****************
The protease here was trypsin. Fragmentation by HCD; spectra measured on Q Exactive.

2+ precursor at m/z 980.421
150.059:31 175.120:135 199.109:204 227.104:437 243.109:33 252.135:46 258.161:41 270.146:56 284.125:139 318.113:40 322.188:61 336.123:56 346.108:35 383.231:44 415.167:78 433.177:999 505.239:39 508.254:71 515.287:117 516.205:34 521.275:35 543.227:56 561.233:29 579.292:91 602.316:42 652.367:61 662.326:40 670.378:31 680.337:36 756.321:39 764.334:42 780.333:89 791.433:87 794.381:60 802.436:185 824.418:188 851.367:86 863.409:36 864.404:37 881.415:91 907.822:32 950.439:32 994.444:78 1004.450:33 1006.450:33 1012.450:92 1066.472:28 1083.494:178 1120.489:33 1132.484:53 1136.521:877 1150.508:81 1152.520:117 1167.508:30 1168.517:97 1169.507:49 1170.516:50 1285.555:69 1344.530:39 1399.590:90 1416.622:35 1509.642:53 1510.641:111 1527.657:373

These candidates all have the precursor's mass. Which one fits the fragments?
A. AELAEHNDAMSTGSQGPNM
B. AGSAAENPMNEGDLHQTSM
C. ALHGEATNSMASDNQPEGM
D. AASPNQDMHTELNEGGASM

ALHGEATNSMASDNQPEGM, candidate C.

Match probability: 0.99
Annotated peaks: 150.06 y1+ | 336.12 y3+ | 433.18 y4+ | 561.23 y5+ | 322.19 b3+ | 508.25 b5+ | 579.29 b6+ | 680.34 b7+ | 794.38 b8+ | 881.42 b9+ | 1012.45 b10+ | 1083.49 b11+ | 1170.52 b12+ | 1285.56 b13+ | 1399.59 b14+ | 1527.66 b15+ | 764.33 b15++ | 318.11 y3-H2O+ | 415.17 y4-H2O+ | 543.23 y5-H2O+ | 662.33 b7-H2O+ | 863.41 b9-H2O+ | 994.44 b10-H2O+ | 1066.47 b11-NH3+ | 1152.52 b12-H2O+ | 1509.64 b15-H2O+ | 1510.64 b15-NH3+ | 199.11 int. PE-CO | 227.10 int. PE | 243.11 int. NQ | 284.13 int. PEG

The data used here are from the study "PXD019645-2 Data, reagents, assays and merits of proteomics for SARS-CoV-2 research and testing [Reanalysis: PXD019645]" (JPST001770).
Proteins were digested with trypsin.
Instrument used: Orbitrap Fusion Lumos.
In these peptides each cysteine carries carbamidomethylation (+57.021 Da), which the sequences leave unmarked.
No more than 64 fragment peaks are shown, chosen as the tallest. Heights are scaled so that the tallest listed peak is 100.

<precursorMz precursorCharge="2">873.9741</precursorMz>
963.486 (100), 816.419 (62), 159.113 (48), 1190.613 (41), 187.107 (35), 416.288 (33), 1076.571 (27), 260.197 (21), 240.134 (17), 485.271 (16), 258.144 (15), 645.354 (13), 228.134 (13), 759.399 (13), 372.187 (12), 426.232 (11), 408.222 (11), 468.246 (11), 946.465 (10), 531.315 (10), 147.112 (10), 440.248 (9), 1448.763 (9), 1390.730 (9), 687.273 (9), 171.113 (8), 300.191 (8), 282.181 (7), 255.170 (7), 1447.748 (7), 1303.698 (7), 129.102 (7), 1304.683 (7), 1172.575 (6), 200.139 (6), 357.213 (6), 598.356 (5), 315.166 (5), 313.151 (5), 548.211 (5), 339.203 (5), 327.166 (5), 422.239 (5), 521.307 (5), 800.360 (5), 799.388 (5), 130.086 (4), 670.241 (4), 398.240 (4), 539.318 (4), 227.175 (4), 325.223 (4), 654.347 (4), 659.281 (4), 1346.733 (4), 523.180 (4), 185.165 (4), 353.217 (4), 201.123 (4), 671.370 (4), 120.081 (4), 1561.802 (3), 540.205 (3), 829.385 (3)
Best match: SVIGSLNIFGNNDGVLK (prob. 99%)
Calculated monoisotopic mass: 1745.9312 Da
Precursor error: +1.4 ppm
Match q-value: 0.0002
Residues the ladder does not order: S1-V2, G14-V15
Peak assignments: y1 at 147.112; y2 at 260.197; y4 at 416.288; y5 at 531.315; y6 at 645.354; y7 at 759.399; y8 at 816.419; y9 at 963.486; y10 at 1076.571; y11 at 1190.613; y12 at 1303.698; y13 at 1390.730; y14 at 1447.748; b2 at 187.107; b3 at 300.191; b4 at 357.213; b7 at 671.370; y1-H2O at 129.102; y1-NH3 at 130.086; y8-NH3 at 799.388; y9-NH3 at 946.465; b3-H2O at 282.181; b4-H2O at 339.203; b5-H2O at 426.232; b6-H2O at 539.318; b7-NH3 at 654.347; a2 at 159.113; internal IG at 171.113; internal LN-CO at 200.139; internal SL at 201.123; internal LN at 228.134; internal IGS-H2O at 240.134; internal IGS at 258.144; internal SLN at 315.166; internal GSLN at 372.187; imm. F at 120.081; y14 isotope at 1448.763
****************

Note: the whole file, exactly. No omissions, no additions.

The protease here was trypsin. Fragmentation by HCD; spectra measured on Q Exactive.

2+ precursor at m/z 980.421
150.059:31 175.120:135 199.109:204 227.104:437 243.109:33 252.135:46 258.161:41 270.146:56 284.125:139 318.113:40 322.188:61 336.123:56 346.108:35 383.231:44 415.167:78 433.177:999 505.239:39 508.254:71 515.287:117 516.205:34 521.275:35 543.227:56 561.233:29 579.292:91 602.316:42 652.367:61 662.326:40 670.378:31 680.337:36 756.321:39 764.334:42 780.333:89 791.433:87 794.381:60 802.436:185 824.418:188 851.367:86 863.409:36 864.404:37 881.415:91 907.822:32 950.439:32 994.444:78 1004.450:33 1006.450:33 1012.450:92 1066.472:28 1083.494:178 1120.489:33 1132.484:53 1136.521:877 1150.508:81 1152.520:117 1167.508:30 1168.517:97 1169.507:49 1170.516:50 1285.555:69 1344.530:39 1399.590:90 1416.622:35 1509.642:53 1510.641:111 1527.657:373

These candidates all have the precursor's mass. Which one fits the fragments?
A. AELAEHNDAMSTGSQGPNM
B. AGSAAENPMNEGDLHQTSM
C. ALHGEATNSMASDNQPEGM
D. AASPNQDMHTELNEGGASM

ALHGEATNSMASDNQPEGM, candidate C.

Match probability: 0.99
Annotated peaks: 150.06 y1+ | 336.12 y3+ | 433.18 y4+ | 561.23 y5+ | 322.19 b3+ | 508.25 b5+ | 579.29 b6+ | 680.34 b7+ | 794.38 b8+ | 881.42 b9+ | 1012.45 b10+ | 1083.49 b11+ | 1170.52 b12+ | 1285.56 b13+ | 1399.59 b14+ | 1527.66 b15+ | 764.33 b15++ | 318.11 y3-H2O+ | 415.17 y4-H2O+ | 543.23 y5-H2O+ | 662.33 b7-H2O+ | 863.41 b9-H2O+ | 994.44 b10-H2O+ | 1066.47 b11-NH3+ | 1152.52 b12-H2O+ | 1509.64 b15-H2O+ | 1510.64 b15-NH3+ | 199.11 int. PE-CO | 227.10 int. PE | 243.11 int. NQ | 284.13 int. PEG

The data used here are from the study "PXD019645-2 Data, reagents, assays and merits of proteomics for SARS-CoV-2 research and testing [Reanalysis: PXD019645]" (JPST001770).
Proteins were digested with trypsin.
Instrument used: Orbitrap Fusion Lumos.
In these peptides each cysteine carries carbamidomethylation (+57.021 Da), which the sequences leave unmarked.
No more than 64 fragment peaks are shown, chosen as the tallest. Heights are scaled so that the tallest listed peak is 100.

<precursorMz precursorCharge="2">873.9741</precursorMz>
963.486 (100), 816.419 (62), 159.113 (48), 1190.613 (41), 187.107 (35), 416.288 (33), 1076.571 (27), 260.197 (21), 240.134 (17), 485.271 (16), 258.144 (15), 645.354 (13), 228.134 (13), 759.399 (13), 372.187 (12), 426.232 (11), 408.222 (11), 468.246 (11), 946.465 (10), 531.315 (10), 147.112 (10), 440.248 (9), 1448.763 (9), 1390.730 (9), 687.273 (9), 171.113 (8), 300.191 (8), 282.181 (7), 255.170 (7), 1447.748 (7), 1303.698 (7), 129.102 (7), 1304.683 (7), 1172.575 (6), 200.139 (6), 357.213 (6), 598.356 (5), 315.166 (5), 313.151 (5), 548.211 (5), 339.203 (5), 327.166 (5), 422.239 (5), 521.307 (5), 800.360 (5), 799.388 (5), 130.086 (4), 670.241 (4), 398.240 (4), 539.318 (4), 227.175 (4), 325.223 (4), 654.347 (4), 659.281 (4), 1346.733 (4), 523.180 (4), 185.165 (4), 353.217 (4), 201.123 (4), 671.370 (4), 120.081 (4), 1561.802 (3), 540.205 (3), 829.385 (3)
Best match: SVIGSLNIFGNNDGVLK (prob. 99%)
Calculated monoisotopic mass: 1745.9312 Da
Precursor error: +1.4 ppm
Match q-value: 0.0002
Residues the ladder does not order: S1-V2, G14-V15
Peak assignments: y1 at 147.112; y2 at 260.197; y4 at 416.288; y5 at 531.315; y6 at 645.354; y7 at 759.399; y8 at 816.419; y9 at 963.486; y10 at 1076.571; y11 at 1190.613; y12 at 1303.698; y13 at 1390.730; y14 at 1447.748; b2 at 187.107; b3 at 300.191; b4 at 357.213; b7 at 671.370; y1-H2O at 129.102; y1-NH3 at 130.086; y8-NH3 at 799.388; y9-NH3 at 946.465; b3-H2O at 282.181; b4-H2O at 339.203; b5-H2O at 426.232; b6-H2O at 539.318; b7-NH3 at 654.347; a2 at 159.113; internal IG at 171.113; internal LN-CO at 200.139; internal SL at 201.123; internal LN at 228.134; internal IGS-H2O at 240.134; internal IGS at 258.144; internal SLN at 315.166; internal GSLN at 372.187; imm. F at 120.081; y14 isotope at 1448.763